I understand that with respect to the Born interpretation of the wave function that the actual probability of finding a particle (the probability of a quantum system to produce a change in this case) is given by the product of the wave function with its complex conjugate. This will yield a non-negative real probability for any normalizable function. However, I've been searching for the proof to this interpretation to understand why this is true mathematically. If this is an approximation why shouldn't the probability be proportional to any non-trig even function or specifically to say something like wave function4 or even an approximation expansion as opposed to the wave function squared?

    I've done a cursory search on this forum and found this https://www.physicsforums.com/showthread.php?t=237940&highlight=born+statistical+interpretation but it looks like the last comment just answers with an experimental justification and the post previous to that doesn't really address my question.

    Even if there isn't a proof (for whatever reason) I'd greatly appreciate a reply to my question [even if its just to point me to a helpful link or to tell me where I'm getting mixed up]---I understand there is a good chance that my question is just a fundamental misunderstanding of the application of statistics to the probability equation (though I did take a second to look at other distribution functions) but I know that leaving the issue unresolved will eat at it me even if it’s just an unnecessary diversion while I continue to review the book.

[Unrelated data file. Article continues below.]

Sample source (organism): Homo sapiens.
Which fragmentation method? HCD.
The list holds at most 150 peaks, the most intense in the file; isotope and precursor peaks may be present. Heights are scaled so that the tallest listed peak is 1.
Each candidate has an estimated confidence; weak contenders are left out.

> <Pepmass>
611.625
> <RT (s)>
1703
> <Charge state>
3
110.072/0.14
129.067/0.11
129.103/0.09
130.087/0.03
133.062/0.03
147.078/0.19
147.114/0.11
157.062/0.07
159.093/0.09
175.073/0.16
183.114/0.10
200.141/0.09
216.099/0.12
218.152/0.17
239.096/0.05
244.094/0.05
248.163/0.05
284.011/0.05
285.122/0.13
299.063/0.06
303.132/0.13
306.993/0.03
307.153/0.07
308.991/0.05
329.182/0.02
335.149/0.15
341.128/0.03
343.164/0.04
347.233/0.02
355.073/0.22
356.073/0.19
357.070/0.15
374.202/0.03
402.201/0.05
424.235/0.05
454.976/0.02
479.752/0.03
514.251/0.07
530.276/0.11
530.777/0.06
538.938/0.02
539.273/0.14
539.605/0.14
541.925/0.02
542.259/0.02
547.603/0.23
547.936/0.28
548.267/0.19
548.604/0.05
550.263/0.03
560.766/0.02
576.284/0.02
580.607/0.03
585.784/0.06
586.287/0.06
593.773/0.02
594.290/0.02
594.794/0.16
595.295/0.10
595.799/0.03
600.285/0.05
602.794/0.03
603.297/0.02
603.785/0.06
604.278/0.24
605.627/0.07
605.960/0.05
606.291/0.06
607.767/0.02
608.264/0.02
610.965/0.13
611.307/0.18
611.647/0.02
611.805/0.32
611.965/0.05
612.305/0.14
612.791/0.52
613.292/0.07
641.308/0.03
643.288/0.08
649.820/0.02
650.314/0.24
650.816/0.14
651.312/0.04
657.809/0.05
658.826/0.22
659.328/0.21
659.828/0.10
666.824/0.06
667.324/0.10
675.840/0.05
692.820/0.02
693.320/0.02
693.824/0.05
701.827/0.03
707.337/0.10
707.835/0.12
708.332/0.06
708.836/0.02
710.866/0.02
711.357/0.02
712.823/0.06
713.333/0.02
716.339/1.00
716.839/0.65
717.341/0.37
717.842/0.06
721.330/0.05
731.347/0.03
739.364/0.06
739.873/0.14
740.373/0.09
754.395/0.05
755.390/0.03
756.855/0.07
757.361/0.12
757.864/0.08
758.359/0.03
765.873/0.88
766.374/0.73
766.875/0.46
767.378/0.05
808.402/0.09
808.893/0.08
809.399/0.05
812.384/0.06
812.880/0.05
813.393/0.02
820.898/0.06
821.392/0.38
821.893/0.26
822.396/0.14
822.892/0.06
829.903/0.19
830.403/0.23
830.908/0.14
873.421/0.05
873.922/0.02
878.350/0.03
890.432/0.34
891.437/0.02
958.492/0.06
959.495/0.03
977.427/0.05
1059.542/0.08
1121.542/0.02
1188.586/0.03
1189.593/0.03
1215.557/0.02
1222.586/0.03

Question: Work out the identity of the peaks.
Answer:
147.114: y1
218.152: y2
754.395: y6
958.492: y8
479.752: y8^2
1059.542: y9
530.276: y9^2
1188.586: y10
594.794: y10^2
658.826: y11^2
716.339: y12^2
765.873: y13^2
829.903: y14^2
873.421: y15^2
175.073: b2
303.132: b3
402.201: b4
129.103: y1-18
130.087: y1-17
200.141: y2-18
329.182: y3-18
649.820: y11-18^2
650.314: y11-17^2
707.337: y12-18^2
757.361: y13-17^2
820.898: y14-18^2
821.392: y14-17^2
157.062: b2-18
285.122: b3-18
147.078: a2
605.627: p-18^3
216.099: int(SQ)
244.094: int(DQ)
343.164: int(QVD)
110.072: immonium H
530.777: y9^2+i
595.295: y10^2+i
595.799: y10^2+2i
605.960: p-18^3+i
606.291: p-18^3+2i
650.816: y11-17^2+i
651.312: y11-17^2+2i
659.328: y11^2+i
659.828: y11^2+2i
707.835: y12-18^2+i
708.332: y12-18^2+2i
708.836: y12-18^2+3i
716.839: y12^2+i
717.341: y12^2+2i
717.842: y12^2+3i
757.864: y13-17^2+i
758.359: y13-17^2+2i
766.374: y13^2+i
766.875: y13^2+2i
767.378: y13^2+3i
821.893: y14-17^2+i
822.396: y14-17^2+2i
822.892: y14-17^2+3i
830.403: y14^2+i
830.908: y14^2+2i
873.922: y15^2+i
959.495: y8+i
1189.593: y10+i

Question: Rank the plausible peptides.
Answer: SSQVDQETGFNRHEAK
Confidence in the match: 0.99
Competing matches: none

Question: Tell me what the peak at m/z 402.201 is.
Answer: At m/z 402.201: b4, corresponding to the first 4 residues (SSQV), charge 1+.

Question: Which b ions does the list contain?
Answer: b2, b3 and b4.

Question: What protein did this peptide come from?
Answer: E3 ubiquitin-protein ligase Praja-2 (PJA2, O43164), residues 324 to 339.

Thanks again.
  5. Jul 9, 2008 #4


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    Its a good bet that, indeed, Born was in part motivated by the content of Poynting's Thrm, and the general importance of wave intensity in E&M and other wave-dominated fields. As a student, I had the good fortune to talk with a few physicists who learned and worked during Born's time, and learned my basic QM from one of them-- J.H. Van Vleck. I got the strong sense that Born's ideas were related to the usual interpretation of wave intensity, including the E&M approach to scattering -- see the classical derivation of the Rutherford scattering cross section, for example.

    Lots of the early work in QM was motivated by physical reasoning.The more abstract approach with Hilbert Spaces and state vectors, vs coordinate or momentum based wave functions really took off with the publication of Dirac's book in the 1930s.